To go back to my son’s first fever, that’s when the real step for me took place. There I was, in borderline freak-out mode: “Let’s DO something!” Like so many of the parents I’d come to care for in my practice, I experienced the fear. “He’s hot! Really hot,” I said, holding my firstborn. “We have to do something.” Tom looked at me, and drew on the trust and wisdom of his own childhood experiences. He said, “This is fine. It’s normal. His body is working and we shouldn’t be afraid of that—he looks okay.” He even broke the thermometer and threw it in the garbage after my third and fourth panicked temperature read. “If it’s going to make you continuously afraid, then we don’t need it. It’s not helpful.”

In 1991, Dr. Palevsky started working in an emergency room in the Bronx. Sometime afterward he wanted to see if a private practice would be right for him. So he approached some clinical practices in Manhattan and saw an old-time pediatric disease specialist. He asked this man what he did for the kids who had high fevers, because in the emergency room you’re required to do test after test. And the practitioner said, “Larry, if I did all those tests on these kids, I would lose half my practice. There’s a simple solution that doesn’t require tests: If you have a kid with a 105-degree fever, who’s still looking at you, talking, babbling, drinking, peeing, sleeping, is arousable, alert, interactive, and consolable, and then you have another kid who comes in with a one 100.8-degree fever but who can hardly wake up, which fever would you be more concerned about?” The answer: the child with the 100.8-degree fever.

From this experience, Palevsky learned the wisdom of old-time medicine—to treat the patient, not the condition. To help parents manage the self-care of their children, Dr. Palevsky gives them what they need most: support and guidance in observing their children, not fearing the disease.

Most of the families in my practice learn to go through the trial. I’ll be with them and I’ll hold their hands, but I need them to go through the experience of their child having a fever, and to watch to see what happens. After the parent has this experience, then it becomes wisdom and real inner knowledge. Right now, there’s very little but fear and angst coming from media, other parents, and doctors who mostly carry the same fears. I try to teach parents not to treat the number on the thermometer, but to treat the child, just like that pediatrician taught me many years ago.

Is the child alert, awake, arousable? Is the child interactive, drinking, and urinating? Is the child in respiratory distress? What’s the child’s color? These are some of the questions Dr. Palevsky reminds parents to ask—questions that don’t require a thermometer to answer. Like my husband, who knew to observe our child before making any rash decisions, Dr. Palevsky learned to observe and trust the process from an old-time pediatrician.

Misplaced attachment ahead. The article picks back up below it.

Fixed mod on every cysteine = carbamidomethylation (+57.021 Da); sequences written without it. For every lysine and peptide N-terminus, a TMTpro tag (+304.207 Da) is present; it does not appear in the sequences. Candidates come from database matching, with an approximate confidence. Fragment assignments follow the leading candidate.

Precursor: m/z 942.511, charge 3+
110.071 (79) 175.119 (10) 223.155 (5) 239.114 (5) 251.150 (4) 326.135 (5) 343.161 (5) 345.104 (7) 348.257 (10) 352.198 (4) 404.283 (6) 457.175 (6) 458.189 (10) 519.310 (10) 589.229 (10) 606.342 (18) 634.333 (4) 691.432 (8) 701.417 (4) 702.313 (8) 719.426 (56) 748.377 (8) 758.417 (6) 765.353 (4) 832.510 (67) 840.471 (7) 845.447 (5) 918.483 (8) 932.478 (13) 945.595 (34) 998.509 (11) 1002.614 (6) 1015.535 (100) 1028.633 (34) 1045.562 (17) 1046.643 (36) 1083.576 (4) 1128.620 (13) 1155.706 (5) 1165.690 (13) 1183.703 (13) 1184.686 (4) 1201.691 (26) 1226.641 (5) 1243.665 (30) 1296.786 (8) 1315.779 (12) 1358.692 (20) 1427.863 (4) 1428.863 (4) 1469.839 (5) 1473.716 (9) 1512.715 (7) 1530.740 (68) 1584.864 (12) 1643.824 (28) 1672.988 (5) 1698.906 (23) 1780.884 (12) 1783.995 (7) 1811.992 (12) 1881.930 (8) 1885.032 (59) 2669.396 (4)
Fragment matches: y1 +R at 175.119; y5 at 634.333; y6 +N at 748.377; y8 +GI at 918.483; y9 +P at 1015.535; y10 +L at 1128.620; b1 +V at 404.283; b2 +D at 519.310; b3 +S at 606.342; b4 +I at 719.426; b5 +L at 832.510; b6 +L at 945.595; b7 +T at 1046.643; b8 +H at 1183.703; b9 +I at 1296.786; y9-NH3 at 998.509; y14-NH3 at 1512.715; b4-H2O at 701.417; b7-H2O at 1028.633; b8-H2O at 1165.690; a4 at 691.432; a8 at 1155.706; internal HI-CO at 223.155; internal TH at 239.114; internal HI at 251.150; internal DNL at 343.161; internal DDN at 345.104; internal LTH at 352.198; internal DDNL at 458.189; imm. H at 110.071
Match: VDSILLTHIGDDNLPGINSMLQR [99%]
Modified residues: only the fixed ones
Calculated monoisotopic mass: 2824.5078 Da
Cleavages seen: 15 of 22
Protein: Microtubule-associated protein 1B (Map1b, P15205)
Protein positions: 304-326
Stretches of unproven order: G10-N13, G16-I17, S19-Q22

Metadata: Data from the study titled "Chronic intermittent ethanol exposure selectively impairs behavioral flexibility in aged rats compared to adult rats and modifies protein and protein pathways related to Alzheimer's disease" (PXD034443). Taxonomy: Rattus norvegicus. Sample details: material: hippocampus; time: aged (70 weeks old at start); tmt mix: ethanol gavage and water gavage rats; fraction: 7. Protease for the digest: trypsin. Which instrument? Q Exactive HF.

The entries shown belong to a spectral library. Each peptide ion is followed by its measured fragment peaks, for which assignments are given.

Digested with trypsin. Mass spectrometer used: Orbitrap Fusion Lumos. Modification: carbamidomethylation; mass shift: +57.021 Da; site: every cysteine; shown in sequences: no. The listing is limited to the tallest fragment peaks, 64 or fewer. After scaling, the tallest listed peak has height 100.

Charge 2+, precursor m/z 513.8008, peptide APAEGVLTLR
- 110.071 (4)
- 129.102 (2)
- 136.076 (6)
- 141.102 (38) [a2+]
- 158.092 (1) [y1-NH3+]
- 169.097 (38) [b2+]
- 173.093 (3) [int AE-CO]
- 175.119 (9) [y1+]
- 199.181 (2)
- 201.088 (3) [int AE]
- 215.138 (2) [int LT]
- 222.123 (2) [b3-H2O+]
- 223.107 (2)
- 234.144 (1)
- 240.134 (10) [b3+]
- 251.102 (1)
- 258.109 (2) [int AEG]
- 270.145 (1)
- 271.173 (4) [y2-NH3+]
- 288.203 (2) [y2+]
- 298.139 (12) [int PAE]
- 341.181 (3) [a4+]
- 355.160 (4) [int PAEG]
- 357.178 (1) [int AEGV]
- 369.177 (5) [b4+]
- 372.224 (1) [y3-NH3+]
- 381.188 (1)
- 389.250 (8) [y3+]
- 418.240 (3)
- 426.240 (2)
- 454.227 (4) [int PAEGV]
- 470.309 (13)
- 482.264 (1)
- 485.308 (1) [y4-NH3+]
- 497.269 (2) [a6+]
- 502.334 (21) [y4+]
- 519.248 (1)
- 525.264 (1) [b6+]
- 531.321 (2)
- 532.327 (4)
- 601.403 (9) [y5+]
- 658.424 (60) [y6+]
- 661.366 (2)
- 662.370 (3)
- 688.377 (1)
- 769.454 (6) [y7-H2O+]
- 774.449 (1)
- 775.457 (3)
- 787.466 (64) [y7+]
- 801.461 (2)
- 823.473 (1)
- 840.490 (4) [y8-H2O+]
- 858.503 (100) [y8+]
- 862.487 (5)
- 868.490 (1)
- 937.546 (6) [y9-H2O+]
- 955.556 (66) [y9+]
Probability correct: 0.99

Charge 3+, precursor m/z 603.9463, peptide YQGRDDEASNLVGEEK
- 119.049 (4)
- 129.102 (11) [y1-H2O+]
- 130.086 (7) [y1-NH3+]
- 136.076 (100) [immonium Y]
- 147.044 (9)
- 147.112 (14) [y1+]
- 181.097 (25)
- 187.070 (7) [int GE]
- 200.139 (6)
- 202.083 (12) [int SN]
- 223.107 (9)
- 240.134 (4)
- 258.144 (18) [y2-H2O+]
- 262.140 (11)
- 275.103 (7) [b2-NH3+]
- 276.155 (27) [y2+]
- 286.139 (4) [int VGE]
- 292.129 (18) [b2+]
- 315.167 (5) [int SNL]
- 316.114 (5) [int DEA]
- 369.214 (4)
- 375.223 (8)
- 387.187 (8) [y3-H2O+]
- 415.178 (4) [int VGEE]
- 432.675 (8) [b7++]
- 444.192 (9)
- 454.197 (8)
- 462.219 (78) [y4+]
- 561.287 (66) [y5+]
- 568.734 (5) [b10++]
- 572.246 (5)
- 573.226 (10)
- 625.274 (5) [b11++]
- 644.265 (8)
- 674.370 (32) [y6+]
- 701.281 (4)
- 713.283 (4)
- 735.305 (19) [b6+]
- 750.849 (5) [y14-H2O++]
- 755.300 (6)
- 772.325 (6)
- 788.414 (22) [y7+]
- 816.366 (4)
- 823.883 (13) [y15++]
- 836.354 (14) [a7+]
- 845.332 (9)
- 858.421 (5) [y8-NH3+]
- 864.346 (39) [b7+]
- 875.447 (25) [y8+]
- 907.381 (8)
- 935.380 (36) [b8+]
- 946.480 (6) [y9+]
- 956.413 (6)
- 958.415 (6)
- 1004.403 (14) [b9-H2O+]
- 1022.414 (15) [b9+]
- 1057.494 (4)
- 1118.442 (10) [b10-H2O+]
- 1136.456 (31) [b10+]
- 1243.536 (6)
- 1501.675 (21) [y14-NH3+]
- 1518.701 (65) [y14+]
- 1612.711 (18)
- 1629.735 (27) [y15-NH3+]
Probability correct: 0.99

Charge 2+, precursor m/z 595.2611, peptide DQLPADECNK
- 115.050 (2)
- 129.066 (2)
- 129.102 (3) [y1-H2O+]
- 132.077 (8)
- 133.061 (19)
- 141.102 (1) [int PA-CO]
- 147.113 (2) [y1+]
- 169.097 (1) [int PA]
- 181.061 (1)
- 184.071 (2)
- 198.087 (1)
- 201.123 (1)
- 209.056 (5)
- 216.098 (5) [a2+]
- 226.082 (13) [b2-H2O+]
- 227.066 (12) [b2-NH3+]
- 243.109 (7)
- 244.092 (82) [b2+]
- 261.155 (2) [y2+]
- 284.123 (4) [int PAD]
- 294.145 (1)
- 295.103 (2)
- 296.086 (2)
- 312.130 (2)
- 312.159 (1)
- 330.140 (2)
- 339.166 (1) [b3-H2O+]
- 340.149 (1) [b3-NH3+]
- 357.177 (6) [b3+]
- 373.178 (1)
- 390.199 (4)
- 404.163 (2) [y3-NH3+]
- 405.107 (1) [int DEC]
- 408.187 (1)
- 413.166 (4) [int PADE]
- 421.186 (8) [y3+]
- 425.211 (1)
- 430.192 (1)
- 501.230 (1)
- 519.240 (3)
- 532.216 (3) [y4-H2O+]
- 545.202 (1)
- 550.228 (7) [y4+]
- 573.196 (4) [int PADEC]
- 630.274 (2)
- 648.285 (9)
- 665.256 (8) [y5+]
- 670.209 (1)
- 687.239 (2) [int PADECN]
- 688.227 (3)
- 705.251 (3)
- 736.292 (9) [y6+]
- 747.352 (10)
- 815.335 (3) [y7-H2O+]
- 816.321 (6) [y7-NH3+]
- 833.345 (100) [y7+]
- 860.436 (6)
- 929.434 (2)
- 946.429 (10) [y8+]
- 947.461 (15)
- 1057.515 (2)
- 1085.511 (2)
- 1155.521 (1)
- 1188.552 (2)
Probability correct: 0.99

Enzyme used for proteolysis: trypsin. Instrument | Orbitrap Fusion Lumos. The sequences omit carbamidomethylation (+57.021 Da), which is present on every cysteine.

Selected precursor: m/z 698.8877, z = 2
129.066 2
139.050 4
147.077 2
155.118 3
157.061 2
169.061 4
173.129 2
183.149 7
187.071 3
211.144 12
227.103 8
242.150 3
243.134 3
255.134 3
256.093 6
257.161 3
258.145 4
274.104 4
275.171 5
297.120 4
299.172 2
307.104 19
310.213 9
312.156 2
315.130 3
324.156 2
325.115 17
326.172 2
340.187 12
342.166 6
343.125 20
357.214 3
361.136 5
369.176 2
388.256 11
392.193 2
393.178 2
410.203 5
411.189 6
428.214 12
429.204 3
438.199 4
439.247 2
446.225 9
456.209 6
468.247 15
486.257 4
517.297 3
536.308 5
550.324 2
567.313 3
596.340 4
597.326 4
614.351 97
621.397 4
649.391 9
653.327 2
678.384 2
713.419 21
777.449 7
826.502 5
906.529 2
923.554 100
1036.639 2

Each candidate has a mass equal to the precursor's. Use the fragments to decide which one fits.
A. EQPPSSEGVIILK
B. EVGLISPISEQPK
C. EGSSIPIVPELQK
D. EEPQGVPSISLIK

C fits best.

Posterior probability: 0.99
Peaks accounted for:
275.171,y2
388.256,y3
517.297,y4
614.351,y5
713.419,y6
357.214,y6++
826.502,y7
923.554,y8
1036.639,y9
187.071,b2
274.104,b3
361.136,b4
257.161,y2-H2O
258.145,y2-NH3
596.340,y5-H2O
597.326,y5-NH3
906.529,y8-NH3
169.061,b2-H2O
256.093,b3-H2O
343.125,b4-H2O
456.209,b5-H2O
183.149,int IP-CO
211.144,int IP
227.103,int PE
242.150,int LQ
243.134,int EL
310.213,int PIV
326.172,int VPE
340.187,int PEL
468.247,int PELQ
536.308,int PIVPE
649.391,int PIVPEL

“More and more, by going straight to the medicine chest, you’re actually ignoring the child,” says Palevsky. Tom and I couldn’t have put it any better ourselves. The bottom line is, once the fear subsides, the solution comes naturally. Your child, that beautiful human being, is strong and healthy, and the body is intelligent. What he or she needs more than anything else is your loving attention.

As a young, new parent it was harder for me to “trust the process” and tune in to my children despite all my initial fears. But I learned the great benefit that comes once we do. “When kids have their febrile illnesses, regardless of what the cause was—if it didn’t need antibiotics, and it took its course without intervention, they would almost always see a developmental growth spurt afterward.” This was Dr. Palevsky’s pediatric experience, as well as my own personal one as a parent.

The onset of an illness is like the peak of a stressful period in the child’s body that requires rest, fluids, and toning it down. After it passes, the child will appear to be more advanced. The immune system and the nervous system will be more mature. The child will have grown.

“There’s a list of observations for parents to make posted on my website” says Dr. Palevsky, “so parents can follow a checklist. And I get e-mails from parents who say, if it weren’t for your checklist, I wouldn’t have made it through. My purpose is really about letting parents gain experience and learn along the way why it’s essential to treat the child who has a fever—not the fever. Otherwise, we’re going to miss connecting to the child.”

Through the years of raising my own kids, I watched them advance past each childhood fever and illness. I learned to let go of the fear.


Pathways Issue 62 CoverThis article appeared in Pathways to Family Wellness magazine, Issue #62.